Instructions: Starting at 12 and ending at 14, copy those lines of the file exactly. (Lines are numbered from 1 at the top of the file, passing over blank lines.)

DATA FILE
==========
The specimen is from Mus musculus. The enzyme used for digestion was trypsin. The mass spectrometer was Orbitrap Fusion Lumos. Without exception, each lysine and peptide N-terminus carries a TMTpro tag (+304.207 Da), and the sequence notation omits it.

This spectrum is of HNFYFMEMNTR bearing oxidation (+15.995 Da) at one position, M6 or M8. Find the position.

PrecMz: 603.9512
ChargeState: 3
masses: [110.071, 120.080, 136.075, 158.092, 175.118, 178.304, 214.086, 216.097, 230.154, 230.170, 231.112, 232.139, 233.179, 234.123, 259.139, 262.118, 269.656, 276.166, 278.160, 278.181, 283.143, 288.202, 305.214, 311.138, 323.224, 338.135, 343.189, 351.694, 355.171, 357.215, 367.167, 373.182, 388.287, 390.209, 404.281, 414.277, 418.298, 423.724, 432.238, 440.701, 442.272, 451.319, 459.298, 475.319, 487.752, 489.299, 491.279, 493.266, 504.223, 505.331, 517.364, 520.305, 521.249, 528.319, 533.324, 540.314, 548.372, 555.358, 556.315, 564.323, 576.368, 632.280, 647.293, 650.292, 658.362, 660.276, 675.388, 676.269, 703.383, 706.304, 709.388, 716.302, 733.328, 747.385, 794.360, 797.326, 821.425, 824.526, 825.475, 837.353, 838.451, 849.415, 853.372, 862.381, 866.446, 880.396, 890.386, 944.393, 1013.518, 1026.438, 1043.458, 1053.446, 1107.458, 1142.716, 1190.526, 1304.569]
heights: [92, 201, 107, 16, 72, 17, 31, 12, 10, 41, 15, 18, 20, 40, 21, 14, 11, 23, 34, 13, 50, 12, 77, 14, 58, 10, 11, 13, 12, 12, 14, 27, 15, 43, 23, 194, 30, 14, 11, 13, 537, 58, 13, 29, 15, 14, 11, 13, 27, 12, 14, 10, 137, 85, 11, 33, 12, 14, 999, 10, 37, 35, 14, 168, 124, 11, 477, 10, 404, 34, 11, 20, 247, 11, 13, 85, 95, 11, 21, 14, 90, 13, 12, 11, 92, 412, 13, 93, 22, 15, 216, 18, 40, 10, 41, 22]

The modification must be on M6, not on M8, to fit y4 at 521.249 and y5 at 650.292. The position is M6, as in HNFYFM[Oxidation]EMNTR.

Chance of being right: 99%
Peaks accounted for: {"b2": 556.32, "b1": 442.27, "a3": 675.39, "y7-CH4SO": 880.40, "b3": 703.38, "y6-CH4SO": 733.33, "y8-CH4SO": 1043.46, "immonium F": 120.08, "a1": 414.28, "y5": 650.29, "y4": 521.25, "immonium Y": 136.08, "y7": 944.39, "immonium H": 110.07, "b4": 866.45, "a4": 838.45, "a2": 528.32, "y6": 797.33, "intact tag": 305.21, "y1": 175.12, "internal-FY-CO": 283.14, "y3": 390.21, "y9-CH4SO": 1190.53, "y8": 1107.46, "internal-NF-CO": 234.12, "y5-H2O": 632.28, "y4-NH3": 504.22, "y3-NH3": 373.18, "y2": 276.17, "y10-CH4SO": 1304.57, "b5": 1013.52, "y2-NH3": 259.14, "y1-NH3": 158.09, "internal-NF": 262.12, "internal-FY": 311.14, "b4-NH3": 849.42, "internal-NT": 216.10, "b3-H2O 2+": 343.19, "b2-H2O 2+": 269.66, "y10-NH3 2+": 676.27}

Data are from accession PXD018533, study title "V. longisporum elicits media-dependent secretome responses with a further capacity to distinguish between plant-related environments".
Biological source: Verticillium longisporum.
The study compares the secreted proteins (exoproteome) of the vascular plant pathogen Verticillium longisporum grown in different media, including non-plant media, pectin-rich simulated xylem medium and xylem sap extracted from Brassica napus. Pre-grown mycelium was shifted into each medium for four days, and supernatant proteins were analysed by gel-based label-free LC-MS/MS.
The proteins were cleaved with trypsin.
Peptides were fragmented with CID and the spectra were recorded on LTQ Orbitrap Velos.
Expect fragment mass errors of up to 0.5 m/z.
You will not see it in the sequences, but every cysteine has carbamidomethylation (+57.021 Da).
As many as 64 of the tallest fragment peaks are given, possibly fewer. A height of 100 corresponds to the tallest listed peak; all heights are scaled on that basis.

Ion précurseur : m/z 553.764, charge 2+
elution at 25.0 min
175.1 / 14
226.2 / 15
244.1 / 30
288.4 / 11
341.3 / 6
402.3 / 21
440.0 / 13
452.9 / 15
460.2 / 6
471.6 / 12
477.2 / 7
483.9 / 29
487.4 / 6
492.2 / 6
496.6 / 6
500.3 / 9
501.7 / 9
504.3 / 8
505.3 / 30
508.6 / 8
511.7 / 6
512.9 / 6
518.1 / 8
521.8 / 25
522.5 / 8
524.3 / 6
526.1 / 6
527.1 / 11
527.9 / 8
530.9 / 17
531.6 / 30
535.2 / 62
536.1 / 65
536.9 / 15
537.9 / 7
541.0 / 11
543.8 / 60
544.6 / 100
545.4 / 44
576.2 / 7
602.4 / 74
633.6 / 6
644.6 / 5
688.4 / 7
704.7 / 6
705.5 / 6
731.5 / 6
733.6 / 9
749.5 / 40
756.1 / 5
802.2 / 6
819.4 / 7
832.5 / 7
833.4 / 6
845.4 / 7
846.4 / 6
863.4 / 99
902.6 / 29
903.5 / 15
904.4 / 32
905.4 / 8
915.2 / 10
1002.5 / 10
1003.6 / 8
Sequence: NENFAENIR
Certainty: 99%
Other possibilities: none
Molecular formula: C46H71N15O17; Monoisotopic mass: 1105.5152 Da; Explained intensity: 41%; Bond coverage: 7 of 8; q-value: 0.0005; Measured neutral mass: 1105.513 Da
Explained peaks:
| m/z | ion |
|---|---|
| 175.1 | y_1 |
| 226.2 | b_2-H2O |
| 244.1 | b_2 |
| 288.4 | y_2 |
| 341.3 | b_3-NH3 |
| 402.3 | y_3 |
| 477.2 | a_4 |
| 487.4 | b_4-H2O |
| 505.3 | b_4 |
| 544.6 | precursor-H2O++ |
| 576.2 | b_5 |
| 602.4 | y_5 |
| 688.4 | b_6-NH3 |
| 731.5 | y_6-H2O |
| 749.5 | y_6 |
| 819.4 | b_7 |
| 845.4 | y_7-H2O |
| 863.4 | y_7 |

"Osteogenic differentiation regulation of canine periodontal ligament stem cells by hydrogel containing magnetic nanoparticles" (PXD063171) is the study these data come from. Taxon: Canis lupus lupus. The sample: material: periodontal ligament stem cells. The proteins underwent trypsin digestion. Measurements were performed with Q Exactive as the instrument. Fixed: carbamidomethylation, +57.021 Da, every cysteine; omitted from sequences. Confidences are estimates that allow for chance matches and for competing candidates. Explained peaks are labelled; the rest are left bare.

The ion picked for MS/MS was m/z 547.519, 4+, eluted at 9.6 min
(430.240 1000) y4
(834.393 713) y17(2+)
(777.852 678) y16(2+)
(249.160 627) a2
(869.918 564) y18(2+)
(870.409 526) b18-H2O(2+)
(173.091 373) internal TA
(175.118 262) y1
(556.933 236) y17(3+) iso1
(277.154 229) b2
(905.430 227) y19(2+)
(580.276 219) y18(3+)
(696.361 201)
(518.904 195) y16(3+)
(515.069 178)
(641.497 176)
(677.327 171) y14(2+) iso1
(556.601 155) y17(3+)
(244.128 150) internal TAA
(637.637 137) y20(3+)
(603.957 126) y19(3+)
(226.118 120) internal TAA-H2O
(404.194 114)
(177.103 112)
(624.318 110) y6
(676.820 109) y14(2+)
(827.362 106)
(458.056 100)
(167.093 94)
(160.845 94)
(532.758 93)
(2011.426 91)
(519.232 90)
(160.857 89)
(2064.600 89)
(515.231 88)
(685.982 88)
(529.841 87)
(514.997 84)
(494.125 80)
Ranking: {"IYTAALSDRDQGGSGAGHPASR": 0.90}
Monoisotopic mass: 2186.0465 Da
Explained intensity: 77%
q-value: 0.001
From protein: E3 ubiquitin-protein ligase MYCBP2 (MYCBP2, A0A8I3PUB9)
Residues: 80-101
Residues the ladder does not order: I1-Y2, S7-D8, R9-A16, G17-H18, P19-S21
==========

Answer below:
The study compares the secreted proteins (exoproteome) of the vascular plant pathogen Verticillium longisporum grown in different media, including non-plant media, pectin-rich simulated xylem medium and xylem sap extracted from Brassica napus. Pre-grown mycelium was shifted into each medium for four days, and supernatant proteins were analysed by gel-based label-free LC-MS/MS.
The proteins were cleaved with trypsin.
Peptides were fragmented with CID and the spectra were recorded on LTQ Orbitrap Velos.